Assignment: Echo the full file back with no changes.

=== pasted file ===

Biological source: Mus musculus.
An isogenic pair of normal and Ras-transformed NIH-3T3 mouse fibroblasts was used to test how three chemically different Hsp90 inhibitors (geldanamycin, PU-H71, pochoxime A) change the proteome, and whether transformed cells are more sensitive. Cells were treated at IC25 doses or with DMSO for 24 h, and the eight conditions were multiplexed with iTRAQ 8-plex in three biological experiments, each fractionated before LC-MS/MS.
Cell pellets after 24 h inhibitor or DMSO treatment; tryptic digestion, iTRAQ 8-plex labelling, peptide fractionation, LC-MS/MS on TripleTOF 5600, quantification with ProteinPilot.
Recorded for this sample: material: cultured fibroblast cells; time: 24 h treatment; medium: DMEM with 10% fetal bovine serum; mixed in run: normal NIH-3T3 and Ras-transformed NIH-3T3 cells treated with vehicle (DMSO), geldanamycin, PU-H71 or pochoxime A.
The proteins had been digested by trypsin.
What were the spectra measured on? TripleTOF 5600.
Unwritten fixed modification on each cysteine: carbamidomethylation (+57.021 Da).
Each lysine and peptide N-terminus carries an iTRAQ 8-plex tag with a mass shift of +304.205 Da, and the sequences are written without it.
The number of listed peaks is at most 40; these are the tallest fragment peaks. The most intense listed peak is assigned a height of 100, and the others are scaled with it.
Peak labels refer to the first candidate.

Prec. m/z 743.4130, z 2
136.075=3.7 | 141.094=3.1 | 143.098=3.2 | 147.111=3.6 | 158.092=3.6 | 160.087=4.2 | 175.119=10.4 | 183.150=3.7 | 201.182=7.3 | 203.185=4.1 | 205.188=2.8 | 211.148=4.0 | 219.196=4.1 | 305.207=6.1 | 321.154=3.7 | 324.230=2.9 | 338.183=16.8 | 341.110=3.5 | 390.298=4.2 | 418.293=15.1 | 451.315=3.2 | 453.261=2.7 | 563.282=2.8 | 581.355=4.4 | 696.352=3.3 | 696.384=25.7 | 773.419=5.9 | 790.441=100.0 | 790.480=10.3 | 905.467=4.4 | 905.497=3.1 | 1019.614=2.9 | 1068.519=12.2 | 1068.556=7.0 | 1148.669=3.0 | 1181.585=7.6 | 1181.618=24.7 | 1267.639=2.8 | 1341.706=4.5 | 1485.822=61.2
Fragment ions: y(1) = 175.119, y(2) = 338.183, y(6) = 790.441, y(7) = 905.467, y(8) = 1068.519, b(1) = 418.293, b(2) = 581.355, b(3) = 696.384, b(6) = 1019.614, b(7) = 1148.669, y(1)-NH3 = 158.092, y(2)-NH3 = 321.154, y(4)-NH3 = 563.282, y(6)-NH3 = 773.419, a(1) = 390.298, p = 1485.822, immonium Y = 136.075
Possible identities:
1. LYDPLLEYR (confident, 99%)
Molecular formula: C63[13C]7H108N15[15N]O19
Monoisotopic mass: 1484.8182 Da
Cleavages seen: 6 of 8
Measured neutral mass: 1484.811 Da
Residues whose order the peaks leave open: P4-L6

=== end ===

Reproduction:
Biological source: Mus musculus.
An isogenic pair of normal and Ras-transformed NIH-3T3 mouse fibroblasts was used to test how three chemically different Hsp90 inhibitors (geldanamycin, PU-H71, pochoxime A) change the proteome, and whether transformed cells are more sensitive. Cells were treated at IC25 doses or with DMSO for 24 h, and the eight conditions were multiplexed with iTRAQ 8-plex in three biological experiments, each fractionated before LC-MS/MS.
Cell pellets after 24 h inhibitor or DMSO treatment; tryptic digestion, iTRAQ 8-plex labelling, peptide fractionation, LC-MS/MS on TripleTOF 5600, quantification with ProteinPilot.
Recorded for this sample: material: cultured fibroblast cells; time: 24 h treatment; medium: DMEM with 10% fetal bovine serum; mixed in run: normal NIH-3T3 and Ras-transformed NIH-3T3 cells treated with vehicle (DMSO), geldanamycin, PU-H71 or pochoxime A.
The proteins had been digested by trypsin.
What were the spectra measured on? TripleTOF 5600.
Unwritten fixed modification on each cysteine: carbamidomethylation (+57.021 Da).
Each lysine and peptide N-terminus carries an iTRAQ 8-plex tag with a mass shift of +304.205 Da, and the sequences are written without it.
The number of listed peaks is at most 40; these are the tallest fragment peaks. The most intense listed peak is assigned a height of 100, and the others are scaled with it.
Peak labels refer to the first candidate.

Prec. m/z 743.4130, z 2
136.075=3.7 | 141.094=3.1 | 143.098=3.2 | 147.111=3.6 | 158.092=3.6 | 160.087=4.2 | 175.119=10.4 | 183.150=3.7 | 201.182=7.3 | 203.185=4.1 | 205.188=2.8 | 211.148=4.0 | 219.196=4.1 | 305.207=6.1 | 321.154=3.7 | 324.230=2.9 | 338.183=16.8 | 341.110=3.5 | 390.298=4.2 | 418.293=15.1 | 451.315=3.2 | 453.261=2.7 | 563.282=2.8 | 581.355=4.4 | 696.352=3.3 | 696.384=25.7 | 773.419=5.9 | 790.441=100.0 | 790.480=10.3 | 905.467=4.4 | 905.497=3.1 | 1019.614=2.9 | 1068.519=12.2 | 1068.556=7.0 | 1148.669=3.0 | 1181.585=7.6 | 1181.618=24.7 | 1267.639=2.8 | 1341.706=4.5 | 1485.822=61.2
Fragment ions: y(1) = 175.119, y(2) = 338.183, y(6) = 790.441, y(7) = 905.467, y(8) = 1068.519, b(1) = 418.293, b(2) = 581.355, b(3) = 696.384, b(6) = 1019.614, b(7) = 1148.669, y(1)-NH3 = 158.092, y(2)-NH3 = 321.154, y(4)-NH3 = 563.282, y(6)-NH3 = 773.419, a(1) = 390.298, p = 1485.822, immonium Y = 136.075
Possible identities:
1. LYDPLLEYR (confident, 99%)
Molecular formula: C63[13C]7H108N15[15N]O19
Monoisotopic mass: 1484.8182 Da
Cleavages seen: 6 of 8
Measured neutral mass: 1484.811 Da
Residues whose order the peaks leave open: P4-L6